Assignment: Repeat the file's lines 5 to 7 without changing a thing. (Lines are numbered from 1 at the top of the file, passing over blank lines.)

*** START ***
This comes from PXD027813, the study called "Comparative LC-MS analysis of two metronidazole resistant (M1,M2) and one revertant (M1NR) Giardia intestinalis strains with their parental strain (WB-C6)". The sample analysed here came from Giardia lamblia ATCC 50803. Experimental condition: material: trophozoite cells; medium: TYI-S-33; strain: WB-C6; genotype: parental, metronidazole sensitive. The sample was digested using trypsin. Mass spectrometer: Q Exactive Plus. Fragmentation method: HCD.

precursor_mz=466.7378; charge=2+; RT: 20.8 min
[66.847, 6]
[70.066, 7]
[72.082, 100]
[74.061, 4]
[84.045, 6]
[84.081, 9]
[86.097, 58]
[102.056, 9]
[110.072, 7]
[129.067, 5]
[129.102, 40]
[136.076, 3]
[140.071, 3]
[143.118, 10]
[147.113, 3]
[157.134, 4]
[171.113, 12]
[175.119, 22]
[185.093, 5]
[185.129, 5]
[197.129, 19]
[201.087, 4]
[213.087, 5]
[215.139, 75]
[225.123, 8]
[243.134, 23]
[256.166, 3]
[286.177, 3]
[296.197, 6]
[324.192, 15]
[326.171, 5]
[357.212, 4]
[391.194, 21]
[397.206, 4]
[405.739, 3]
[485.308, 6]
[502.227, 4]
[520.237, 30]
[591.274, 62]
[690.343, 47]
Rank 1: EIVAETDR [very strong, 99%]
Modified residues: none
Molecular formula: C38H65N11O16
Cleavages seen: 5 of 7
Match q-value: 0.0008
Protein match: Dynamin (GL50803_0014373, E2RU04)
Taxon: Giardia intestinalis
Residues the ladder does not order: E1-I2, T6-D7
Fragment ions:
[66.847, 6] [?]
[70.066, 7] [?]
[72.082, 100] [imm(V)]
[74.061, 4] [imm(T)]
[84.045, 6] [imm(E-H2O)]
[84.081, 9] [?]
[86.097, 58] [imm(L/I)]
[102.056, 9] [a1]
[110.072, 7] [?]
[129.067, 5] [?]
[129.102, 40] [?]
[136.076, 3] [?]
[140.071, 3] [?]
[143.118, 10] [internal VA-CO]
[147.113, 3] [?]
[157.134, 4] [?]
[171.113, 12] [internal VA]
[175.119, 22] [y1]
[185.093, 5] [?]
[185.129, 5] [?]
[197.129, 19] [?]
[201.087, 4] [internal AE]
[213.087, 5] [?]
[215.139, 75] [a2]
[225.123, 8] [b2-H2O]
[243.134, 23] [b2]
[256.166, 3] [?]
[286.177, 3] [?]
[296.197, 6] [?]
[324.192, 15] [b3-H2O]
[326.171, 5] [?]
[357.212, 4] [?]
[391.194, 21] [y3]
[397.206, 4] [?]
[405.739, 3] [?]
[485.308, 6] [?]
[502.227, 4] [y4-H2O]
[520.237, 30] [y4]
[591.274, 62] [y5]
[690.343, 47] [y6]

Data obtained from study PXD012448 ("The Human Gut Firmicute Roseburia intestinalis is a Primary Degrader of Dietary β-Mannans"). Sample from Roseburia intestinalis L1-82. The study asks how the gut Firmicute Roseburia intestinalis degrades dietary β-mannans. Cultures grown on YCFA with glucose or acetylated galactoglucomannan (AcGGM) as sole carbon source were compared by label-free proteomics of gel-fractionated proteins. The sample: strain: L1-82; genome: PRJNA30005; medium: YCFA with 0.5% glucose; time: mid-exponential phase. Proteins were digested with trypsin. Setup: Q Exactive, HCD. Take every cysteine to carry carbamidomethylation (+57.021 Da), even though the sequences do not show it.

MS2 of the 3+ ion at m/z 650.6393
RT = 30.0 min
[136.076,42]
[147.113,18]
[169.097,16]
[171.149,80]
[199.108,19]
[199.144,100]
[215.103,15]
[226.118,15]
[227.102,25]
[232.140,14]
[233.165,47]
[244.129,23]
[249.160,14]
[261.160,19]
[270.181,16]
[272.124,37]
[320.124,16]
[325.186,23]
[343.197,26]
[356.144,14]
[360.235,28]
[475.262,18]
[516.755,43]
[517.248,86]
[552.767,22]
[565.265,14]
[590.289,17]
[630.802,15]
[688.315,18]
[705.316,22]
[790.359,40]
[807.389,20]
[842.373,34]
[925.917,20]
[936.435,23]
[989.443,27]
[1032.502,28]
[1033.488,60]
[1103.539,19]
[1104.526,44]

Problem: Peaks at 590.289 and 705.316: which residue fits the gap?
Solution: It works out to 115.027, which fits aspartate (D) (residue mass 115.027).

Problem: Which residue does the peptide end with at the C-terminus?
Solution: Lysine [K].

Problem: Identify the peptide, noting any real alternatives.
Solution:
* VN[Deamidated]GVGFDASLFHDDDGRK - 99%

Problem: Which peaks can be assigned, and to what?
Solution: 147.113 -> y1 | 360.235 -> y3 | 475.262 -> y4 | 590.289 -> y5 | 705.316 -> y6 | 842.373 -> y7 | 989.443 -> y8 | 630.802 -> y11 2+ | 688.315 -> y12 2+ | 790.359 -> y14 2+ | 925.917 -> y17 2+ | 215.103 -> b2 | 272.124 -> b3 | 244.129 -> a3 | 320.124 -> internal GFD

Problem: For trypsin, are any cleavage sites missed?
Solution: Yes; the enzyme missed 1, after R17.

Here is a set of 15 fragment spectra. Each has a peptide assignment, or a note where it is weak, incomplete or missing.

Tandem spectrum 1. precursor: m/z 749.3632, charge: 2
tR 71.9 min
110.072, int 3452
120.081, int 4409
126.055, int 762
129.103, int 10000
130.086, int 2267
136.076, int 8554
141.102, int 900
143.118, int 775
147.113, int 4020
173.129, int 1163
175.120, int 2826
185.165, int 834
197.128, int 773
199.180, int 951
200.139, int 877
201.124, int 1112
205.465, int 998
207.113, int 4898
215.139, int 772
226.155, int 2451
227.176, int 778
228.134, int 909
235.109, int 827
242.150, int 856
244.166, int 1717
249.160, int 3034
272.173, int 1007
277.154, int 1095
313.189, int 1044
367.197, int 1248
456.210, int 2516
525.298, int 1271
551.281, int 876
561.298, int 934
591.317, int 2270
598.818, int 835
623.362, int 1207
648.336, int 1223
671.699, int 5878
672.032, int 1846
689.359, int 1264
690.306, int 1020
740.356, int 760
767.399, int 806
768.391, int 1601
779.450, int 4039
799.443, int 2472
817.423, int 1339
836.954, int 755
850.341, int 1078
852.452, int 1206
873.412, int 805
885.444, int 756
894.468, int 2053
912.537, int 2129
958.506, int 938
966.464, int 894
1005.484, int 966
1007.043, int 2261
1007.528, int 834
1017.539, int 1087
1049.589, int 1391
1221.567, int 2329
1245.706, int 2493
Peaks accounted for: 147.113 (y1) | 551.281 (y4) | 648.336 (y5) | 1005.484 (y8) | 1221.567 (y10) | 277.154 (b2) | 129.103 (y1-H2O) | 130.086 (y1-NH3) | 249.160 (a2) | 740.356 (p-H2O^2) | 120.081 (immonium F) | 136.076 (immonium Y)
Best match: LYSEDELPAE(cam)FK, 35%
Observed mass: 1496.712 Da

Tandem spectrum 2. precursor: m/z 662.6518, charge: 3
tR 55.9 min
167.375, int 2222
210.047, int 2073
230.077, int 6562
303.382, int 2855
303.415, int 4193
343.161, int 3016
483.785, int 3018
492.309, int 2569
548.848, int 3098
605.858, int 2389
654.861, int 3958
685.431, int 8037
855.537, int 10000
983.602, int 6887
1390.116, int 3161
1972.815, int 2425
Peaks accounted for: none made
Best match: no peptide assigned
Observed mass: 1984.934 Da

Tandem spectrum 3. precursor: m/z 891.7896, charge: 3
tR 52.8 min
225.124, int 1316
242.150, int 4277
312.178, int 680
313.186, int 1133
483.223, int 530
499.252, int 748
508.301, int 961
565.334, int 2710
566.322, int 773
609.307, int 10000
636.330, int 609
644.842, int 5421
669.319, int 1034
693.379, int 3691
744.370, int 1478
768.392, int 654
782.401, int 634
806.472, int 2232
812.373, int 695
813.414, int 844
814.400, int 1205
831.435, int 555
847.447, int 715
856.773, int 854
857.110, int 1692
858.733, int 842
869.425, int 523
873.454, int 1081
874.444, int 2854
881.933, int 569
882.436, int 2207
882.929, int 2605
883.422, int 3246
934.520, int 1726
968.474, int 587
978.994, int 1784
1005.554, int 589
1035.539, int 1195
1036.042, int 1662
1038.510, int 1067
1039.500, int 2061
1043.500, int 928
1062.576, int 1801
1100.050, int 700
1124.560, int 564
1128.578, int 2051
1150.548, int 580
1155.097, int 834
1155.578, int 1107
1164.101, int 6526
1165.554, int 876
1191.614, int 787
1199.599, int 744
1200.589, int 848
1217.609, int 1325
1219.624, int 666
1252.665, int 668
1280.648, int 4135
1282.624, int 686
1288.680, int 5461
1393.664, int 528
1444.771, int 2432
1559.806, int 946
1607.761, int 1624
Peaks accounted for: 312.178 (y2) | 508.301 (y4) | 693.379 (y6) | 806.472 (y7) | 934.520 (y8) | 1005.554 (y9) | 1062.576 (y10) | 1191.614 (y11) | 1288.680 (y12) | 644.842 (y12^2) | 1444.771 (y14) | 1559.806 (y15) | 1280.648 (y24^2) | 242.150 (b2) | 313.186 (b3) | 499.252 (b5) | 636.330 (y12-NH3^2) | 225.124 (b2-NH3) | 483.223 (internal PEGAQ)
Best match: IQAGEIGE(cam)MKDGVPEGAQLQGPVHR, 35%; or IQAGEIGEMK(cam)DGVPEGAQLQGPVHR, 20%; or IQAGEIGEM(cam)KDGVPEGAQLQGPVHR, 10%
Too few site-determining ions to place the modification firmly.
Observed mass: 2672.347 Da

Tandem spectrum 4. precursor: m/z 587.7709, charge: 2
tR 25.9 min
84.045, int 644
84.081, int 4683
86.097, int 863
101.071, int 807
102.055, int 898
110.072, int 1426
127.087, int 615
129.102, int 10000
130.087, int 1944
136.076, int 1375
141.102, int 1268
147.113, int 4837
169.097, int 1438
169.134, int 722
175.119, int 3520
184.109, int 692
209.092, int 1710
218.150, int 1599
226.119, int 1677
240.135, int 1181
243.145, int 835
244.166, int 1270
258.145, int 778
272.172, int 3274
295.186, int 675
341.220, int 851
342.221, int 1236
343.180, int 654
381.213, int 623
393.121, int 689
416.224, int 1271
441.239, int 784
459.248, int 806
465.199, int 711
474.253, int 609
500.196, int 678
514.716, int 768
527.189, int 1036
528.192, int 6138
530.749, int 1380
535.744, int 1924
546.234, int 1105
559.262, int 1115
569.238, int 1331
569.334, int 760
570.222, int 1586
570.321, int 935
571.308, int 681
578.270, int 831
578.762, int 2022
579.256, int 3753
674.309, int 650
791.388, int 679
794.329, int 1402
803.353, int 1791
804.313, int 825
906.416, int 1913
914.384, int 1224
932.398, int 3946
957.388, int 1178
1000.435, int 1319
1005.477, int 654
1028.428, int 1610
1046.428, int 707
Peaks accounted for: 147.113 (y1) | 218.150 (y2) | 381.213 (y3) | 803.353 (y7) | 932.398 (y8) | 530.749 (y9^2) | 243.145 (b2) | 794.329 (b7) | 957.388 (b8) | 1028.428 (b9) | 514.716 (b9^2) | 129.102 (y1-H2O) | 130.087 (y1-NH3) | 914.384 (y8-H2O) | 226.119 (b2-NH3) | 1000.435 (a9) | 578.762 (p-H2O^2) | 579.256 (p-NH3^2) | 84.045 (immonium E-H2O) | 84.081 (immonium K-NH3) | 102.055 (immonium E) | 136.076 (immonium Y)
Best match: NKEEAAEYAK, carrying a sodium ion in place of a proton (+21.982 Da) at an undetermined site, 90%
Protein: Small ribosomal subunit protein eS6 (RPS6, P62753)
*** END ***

[72.082, 100]
[74.061, 4]
[84.045, 6]